Rail Anti-Christ, HOV->HOT, rankings, HSR, popular cities, and moreAfter the PBS town hall a couple weeks ago, first one and then another person commented or emailed me referring to the "Rail Anti-Christ". I didn't understand what they were referring to, but figured it couldn't be a coincidence. After inquiring, they explained it to me. The videos of the town hall are online here. If you go to the 16:52 point in the first video, you can see my comments on the difficulties of rail in Houston. I will admit I made a mistake not differentiating commuter rail from our current inner city rail plan (although they both have their own issues). Then, if you go to the 15:25 point in the second video, you'll see Frank Wilson, CEO of Metro, refer to me as the "Rail Anti-Christ". It completely went by me while I was there. It seems a little harsh given the mildness of my original rail comment, which I only made because the facilitator asked for a negative view on rail, nobody else jumped in, and I felt the devil's advocate (;-) point-of-view needed to be put on the table. On the one hand it stings a little, but on the other it means I must be having an impact on the debate. People tend to ignore non-threats but lash out at perceived real threats.
Moving on to the rapidly growing list of smaller misc items:
- Thomas Friedman of the NY Times backs my solution to the housing crisis, as does the widely-read economics blog Marginal Revolution. Maybe it'll get some traction in DC now that the big guns are backing it. Hat tip to Brian.
- Houston has the world's 8th tallest skyline, according to Forbes, and only NYC and Chicago are ahead of us in America. Hat tip to HAIF.
- If you've ever wondered how Houston ranks in office space, lockmat has put together a nice set of lists on HAIF here.
- Pew Research released a list of cities where people want to live, with Denver on top. Houston was middle of the pack along with NYC, Chicago, and Dallas, which is not bad given our climate and topography disadvantages. San Antonio was surprisingly strong, which I think exposes the tourism-bias of the list ("Oh yeah, I went to the Riverwalk once and it was nice - probably a good city to live in."). Here's the NY Times version of the story if you want more.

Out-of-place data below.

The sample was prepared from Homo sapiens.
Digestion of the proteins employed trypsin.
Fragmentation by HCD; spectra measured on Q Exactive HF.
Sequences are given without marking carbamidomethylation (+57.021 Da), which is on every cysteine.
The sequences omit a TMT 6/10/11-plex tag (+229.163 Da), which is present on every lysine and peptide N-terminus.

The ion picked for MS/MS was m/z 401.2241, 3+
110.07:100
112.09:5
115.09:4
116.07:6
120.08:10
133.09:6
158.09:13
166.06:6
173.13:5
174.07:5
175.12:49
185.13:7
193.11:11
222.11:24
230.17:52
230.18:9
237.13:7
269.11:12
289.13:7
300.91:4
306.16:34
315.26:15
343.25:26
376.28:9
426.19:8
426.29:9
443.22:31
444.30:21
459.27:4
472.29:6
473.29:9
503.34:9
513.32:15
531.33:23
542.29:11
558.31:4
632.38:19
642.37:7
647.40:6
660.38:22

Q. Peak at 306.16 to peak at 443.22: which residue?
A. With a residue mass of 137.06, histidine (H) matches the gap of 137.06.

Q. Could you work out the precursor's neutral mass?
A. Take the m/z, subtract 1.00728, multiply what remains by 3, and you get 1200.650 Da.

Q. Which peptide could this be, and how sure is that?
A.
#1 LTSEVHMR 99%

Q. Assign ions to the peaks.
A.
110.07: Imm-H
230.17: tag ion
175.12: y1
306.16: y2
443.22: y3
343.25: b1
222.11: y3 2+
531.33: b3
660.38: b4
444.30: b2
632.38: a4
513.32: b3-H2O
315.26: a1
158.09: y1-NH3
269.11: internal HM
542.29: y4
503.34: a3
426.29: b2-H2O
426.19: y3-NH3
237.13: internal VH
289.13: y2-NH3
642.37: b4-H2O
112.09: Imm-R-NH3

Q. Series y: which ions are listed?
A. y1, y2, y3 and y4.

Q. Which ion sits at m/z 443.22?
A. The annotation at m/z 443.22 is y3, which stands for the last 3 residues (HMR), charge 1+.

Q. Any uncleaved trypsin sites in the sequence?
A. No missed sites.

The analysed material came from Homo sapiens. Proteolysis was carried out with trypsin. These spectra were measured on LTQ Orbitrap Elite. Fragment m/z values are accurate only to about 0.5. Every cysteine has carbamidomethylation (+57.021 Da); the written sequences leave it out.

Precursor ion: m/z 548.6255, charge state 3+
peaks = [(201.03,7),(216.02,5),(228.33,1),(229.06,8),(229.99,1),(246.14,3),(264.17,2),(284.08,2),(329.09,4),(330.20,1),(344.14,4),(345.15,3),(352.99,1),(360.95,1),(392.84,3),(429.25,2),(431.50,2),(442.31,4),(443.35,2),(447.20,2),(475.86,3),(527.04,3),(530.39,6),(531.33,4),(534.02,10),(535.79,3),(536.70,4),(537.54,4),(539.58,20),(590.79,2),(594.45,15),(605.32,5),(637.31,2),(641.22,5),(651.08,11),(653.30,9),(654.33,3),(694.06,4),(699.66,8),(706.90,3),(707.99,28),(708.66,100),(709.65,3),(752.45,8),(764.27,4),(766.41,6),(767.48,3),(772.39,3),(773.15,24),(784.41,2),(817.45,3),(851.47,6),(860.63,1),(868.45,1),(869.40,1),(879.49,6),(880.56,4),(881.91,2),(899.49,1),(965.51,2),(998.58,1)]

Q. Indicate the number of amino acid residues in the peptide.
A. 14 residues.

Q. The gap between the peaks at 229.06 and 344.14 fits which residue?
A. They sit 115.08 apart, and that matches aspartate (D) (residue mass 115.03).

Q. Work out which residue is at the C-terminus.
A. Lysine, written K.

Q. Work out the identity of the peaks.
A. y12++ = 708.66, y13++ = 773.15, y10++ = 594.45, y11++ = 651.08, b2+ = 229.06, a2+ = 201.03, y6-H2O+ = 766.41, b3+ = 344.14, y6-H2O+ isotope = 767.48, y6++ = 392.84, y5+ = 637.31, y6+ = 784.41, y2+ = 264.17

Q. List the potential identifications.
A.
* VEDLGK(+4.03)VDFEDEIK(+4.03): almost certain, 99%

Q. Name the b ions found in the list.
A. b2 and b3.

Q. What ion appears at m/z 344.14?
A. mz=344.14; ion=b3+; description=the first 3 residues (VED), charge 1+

- NeoHouston has an interesting concept for a West Gray streetcar, including maps and nice graphics. The problem, I think, would be giving up rail right-of-way on two more north-south streets downtown, especially those streets that carry a ton of traffic to and from the 59 Spur - not to mention the east-west crossing problems it would add along with the Main St. LRT.
- The Austin Contrarian critically dissects the new Texas T-bone high speed rail proposal, and concludes it doesn't make any sense. I tend to agree, with my own thoughts here.
- My quotes in the Chronicle supporting the conversion of HOV lanes to HOT. This is an area where Metro is on the right track by not involving actual tracks. Since Chronicle articles don't stay online long (ugh!), here's the relevant excerpt for posterity:
"Tolling Infrastructure Anti-Christ", anyone? ;-)
In its brochure Metro said it could use $70 million to convert 83 miles of under-used HOV lanes on the Northwest, North, Southwest, Eastex and Gulf freeways to toll lanes.
Carpoolers would still get to ride for free while single drivers could pay to use the lanes. The toll fees would be used for patrols, maintenance and repairs.
Why not just eliminate the HOV lanes altogether? Wouldn’t an extra, unrestricted lane help with congestion? And couldn’t the money then be put somewhere else?
Tory Gattis, Houston Strategies blogger, considers the HOV-lane conversion a long overdue idea. He’s also a proponent of fares that can be adjusted “on the fly” during traffic surges.
Fixed-price lanes, he said, can get clogged when weather is bad or after accidents.
The Harris County Toll Road Authority would be the best fit to manage those lanes, given that they already have the technology in place, Gattis said.
“There’s no reason to duplicate all the infrastructure HCTRA has at Metro,” he said.
The managed or HOV toll lanes also are a good idea in Gattis’ book because “HOV lanes often find themselves stuck between the two-person and three-person rule.”
The two-person rule for HOV lanes creates too much demand on the system, while three drops demand off too much because it eliminates couples from sharing rides, he added.
Hope you enjoy your Friday-the-13th+Valentines+Presidents Day weekend. (how's that for a strange combination?)